Pronunciation exercises: "of" vs "off"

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ov /əv/


off /ɒf/

Many students believe the words "of" and "off" are pronounced the same. However "of" ends in /v/ and "off" ends in /f/.

Received Pronunciation[edit | edit source]

In Received Pronunciation both words have the same vowel: "of" is /ɒv/ and "off" is /ɒf/. But "of" has a weak form, /əv/, which is much more common.

As in most cases, to go from a strong form to a weak form the vowel is replaced by /ə/.

General American[edit | edit source]

In General American the strong form of "of" is (probably)[1] derived from the weak form. That’s why its strong form is /ʌv/.

The word "off" is pronounced /ɔːf/ with the same vowel as many other words such as "cloth" and "long". See Phoneme /ɔː/ in General American.

Summary[edit | edit source]

weak form
strong form
Received Pronunciation /əv/ /ɒv/ /ɒf/
General American /əv/ /ʌv/ /ɔːf/

Arrows indicate the direction of the derivation.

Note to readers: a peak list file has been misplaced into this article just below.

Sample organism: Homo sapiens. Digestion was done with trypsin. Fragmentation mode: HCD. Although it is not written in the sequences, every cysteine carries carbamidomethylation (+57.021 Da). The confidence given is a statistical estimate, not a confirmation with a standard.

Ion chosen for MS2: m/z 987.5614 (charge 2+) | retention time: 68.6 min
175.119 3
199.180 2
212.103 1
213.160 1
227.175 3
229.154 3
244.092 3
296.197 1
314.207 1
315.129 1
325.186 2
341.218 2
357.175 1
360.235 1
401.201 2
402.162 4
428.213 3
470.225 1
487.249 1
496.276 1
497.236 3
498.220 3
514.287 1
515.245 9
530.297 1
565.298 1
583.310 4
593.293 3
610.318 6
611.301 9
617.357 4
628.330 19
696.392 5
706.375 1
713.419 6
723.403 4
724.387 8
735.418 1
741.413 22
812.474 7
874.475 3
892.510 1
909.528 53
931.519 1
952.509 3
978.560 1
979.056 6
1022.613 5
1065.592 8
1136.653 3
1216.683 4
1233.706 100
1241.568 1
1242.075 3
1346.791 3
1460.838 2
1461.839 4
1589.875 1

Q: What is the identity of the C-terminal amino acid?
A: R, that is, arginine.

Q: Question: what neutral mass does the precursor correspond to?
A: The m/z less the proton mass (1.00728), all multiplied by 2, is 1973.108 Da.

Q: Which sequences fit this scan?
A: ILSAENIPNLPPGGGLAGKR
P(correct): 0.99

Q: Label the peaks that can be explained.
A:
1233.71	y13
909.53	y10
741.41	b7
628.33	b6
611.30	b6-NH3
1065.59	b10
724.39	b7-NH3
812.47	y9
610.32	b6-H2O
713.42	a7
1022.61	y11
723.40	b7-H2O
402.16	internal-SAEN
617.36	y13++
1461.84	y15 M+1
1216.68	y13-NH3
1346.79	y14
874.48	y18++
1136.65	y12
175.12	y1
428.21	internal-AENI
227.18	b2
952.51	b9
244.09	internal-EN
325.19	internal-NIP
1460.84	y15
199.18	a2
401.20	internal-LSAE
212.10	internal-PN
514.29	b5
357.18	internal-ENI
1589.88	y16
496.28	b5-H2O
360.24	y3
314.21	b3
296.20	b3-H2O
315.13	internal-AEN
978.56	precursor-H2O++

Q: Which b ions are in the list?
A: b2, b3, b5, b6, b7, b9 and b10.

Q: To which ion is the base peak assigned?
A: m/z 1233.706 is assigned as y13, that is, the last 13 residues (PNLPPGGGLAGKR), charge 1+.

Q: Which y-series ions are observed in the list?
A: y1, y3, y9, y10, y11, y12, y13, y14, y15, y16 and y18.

Homophones[edit | edit source]

The weak forms of "of" and "have" are the same: /əv/.

The words /ˈkʊd əv/ are correctly spelled "could’ve", but a confused writer may spell *"could of" because the pronunciation is the same. The same happens with other contractions such as "should’ve", "would’ve", etc.

/v/ devoicing[edit | edit source]

  • “of course” can be pronounced /əv kɔːrs/ or /əf kɔːrs/

Informal spelling[edit | edit source]

Most dictionaries have helluva /ˈheləvə/ meaning "hell of a".[2][3] Urban Dictionary also has sonova /ˈsʌnəvə/ meaning son of a.[4]

Sometimes "of" is pronounced /ə/ and spelled "a" as in "lotsa"[5] (lots of) or "kinda" [6] (kind of).

References[edit | edit source]

  1. John Wells’s phonetic blog, STRUT and commA, 13 July 2010.
  2. Oxford Learners Dictionaries, helluva
  3. Unabridged. Random House, Inc., helluva
  4. Urban Dictionary, sonova
  5. Oxford Learners Dictionaries, lotta
  6. Oxford Learners Dictionaries, kinda